No matter how nice we may have it, we still have to live responsibly. This week, I would like to talk about something that pertains to all of us, no matter what age bracket you may be in. Let us visit the general parameters of an individual retirement account (IRA). An IRA is an investing tool used by individuals to earn and allocate funds for retirement savings. There are number of different types of IRAs, which may be either employer-provided or self-provided plans. The types include:

Roth IRA – Contributions are made with after-tax assets, all dealings within the IRA have no tax impact, and withdrawals are usually tax-free. This retirement tool was named after Senator William Roth.

Traditional IRA – Contributions are often tax-deductible (often simplified as “money is deposited before tax” or “contributions are made by means of pre-tax assets”), all transactions and earnings within the IRA have no tax impact, and withdrawals at retirement are taxed as income (except for those portions of the withdrawal equivalent to contributions that were not deducted). Depending upon the nature of the contribution, a traditional IRA may be referred to as a “deductible IRA” or a “non-deductible IRA.”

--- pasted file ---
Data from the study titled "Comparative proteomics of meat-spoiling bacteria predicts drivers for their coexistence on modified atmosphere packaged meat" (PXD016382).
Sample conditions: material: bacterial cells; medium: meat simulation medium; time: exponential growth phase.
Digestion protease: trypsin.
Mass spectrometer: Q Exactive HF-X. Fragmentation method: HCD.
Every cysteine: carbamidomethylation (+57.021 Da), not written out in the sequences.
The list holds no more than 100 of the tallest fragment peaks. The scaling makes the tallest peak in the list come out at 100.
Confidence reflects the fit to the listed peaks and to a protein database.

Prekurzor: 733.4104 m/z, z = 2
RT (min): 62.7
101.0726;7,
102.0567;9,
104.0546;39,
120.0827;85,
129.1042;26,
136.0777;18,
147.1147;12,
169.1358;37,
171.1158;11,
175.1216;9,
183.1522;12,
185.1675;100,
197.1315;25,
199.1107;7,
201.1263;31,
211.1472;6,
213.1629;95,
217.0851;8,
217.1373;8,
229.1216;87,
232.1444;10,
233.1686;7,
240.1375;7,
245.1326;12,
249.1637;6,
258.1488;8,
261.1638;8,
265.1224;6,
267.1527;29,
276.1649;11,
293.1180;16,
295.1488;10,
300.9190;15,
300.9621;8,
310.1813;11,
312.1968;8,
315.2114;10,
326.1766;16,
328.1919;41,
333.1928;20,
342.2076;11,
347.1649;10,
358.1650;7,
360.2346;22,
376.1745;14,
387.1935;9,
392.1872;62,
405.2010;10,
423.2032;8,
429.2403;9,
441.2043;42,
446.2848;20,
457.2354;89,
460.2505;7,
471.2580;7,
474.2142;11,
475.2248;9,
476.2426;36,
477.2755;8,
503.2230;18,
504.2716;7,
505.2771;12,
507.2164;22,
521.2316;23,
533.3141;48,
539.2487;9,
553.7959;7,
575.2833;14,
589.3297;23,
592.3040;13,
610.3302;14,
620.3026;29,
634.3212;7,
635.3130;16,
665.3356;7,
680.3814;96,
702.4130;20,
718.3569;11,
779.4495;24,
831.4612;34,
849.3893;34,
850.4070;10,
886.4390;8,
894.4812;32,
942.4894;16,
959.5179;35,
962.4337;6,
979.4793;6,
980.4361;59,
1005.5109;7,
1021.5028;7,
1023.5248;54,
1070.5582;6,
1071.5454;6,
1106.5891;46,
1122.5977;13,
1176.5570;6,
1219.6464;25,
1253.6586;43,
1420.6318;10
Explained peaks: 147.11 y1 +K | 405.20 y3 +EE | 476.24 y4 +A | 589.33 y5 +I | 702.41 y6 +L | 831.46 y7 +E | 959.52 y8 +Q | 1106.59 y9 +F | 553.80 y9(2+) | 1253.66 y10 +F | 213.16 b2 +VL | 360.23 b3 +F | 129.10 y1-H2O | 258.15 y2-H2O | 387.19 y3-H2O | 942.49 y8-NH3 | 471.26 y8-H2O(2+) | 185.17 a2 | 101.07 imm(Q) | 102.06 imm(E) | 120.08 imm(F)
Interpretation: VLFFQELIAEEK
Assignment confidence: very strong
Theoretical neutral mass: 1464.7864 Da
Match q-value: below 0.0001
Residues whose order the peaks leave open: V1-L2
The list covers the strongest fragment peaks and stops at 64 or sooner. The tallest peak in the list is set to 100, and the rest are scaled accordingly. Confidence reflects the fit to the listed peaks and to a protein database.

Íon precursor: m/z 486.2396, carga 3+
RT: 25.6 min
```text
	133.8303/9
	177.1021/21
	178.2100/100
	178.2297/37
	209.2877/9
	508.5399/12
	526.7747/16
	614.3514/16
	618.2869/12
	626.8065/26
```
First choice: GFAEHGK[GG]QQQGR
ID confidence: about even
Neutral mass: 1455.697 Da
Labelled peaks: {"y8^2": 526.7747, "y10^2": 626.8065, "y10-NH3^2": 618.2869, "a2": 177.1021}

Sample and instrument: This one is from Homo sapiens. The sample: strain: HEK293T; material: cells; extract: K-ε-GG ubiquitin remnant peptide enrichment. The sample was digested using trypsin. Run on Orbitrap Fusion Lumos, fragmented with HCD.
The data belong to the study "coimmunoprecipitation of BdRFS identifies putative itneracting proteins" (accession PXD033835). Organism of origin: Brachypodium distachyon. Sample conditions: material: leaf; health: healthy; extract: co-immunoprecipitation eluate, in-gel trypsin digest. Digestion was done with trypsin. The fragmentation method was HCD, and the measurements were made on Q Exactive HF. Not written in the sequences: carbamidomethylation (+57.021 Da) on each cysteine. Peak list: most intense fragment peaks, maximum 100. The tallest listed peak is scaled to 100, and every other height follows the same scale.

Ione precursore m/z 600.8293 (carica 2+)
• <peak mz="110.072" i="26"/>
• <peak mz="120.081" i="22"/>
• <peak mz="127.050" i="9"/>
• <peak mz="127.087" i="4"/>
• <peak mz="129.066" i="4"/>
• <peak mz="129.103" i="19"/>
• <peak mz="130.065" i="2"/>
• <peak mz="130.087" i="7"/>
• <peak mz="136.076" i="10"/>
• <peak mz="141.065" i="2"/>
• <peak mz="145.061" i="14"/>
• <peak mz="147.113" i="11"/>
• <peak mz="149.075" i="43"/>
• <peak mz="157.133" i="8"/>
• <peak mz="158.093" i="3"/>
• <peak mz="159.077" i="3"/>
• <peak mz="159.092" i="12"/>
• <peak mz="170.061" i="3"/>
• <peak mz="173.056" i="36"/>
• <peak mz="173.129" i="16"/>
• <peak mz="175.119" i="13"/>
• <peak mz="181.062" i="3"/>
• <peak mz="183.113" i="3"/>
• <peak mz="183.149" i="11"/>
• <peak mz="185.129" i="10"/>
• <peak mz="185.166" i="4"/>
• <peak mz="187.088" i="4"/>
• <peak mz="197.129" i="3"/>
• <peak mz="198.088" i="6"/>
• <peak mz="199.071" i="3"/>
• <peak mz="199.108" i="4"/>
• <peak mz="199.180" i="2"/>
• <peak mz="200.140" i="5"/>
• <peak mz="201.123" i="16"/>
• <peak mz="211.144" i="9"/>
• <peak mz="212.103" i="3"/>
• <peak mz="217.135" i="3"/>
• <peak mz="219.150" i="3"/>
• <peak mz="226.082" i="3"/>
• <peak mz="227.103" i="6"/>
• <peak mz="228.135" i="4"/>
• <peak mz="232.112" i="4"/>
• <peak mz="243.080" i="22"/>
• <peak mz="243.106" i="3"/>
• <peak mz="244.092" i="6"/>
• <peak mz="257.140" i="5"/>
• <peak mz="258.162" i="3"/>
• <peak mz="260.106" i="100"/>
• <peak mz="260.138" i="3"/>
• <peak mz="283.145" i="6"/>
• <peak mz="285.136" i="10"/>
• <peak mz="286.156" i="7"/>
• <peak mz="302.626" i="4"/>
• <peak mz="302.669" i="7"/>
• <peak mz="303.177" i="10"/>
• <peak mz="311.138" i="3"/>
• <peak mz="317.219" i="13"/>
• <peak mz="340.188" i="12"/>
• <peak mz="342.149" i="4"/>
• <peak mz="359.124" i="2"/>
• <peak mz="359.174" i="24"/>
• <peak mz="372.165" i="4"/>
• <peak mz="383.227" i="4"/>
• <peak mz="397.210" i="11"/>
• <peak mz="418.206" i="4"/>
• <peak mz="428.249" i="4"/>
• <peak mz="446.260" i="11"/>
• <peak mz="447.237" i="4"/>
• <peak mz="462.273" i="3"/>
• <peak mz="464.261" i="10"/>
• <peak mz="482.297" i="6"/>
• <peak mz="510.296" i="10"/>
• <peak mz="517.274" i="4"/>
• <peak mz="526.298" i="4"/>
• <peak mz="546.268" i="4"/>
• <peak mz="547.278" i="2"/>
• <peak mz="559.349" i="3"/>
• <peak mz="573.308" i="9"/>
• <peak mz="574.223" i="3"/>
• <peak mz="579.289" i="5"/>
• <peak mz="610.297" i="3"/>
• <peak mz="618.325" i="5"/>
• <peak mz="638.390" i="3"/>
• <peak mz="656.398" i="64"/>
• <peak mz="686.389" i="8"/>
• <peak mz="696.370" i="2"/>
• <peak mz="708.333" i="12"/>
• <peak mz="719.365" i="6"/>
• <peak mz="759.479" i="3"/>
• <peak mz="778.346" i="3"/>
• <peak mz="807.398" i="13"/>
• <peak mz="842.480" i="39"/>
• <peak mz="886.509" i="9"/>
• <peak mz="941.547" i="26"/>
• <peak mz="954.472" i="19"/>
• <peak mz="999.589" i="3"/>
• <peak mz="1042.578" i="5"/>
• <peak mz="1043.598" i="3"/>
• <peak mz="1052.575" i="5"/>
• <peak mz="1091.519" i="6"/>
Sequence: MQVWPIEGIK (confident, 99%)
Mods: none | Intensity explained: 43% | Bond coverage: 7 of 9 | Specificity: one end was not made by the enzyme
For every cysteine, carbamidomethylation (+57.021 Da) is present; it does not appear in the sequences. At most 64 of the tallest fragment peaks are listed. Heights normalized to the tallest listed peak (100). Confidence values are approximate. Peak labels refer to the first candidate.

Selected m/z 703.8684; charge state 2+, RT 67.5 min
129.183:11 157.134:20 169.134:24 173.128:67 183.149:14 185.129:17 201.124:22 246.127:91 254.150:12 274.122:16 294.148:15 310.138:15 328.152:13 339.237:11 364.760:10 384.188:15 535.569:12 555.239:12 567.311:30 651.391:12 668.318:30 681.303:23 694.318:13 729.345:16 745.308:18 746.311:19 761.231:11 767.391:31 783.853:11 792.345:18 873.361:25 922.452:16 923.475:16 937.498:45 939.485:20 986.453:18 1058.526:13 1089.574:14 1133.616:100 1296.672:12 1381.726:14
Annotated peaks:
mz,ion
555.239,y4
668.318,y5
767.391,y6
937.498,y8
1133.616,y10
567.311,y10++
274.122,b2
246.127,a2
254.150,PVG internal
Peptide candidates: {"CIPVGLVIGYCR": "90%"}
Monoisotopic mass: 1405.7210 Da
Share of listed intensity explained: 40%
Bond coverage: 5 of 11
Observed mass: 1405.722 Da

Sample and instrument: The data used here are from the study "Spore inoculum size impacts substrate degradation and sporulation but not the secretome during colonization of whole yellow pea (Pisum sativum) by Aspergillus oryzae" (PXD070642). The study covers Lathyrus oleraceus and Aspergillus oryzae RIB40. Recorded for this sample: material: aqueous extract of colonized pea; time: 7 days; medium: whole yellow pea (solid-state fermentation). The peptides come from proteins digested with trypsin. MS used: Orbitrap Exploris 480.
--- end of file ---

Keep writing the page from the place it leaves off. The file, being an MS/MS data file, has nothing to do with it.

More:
SEP IRA – A stipulation that allows an employer (typically a small business or self-employed individual) to make retirement plan contributions into a Traditional IRA established in the employee’s name, instead of to a pension fund account in the company’s name.

SIMPLE IRA – A simplified employee pension plan that allows mutually employer and employee contributions, similar to a 401(k) plan, but with lower contribution limits and simpler (and thus less costly) administration cost. Although it is termed an IRA, it is treated separately.

Self-Directed IRA – A self-directed IRA allows the account holder to make investments on behalf of the retirement plan.

There are two other subtypes of IRA, named Rollover IRA and Conduit IRA, that are viewed as obsolete under current tax law (their functions have been subsumed by the Traditional IRA) by some; but this tax law is set to expire unless extended. However, some individuals still maintain these accounts in order to keep track of the source of these assets. One key reason is that some qualified plans will accept rollovers from IRAs only if they are conduit/rollover IRAs.

Thought you should look at this as a simple overview of the subject matter, I strongly encourage you to talk to you local Financial Planner. Over the years, I have served many elder clients who had failed to save for a “rainy day”. You can never be too young (or old!) to start looking into saving for your golden years. When that day comes, which is always sooner than anticipated, you will be grateful for that first day you got started. Taking control of your financial future is an empowering feeling, with no downside at all. So please take charge and make an appointment with a qualified Financial Planner!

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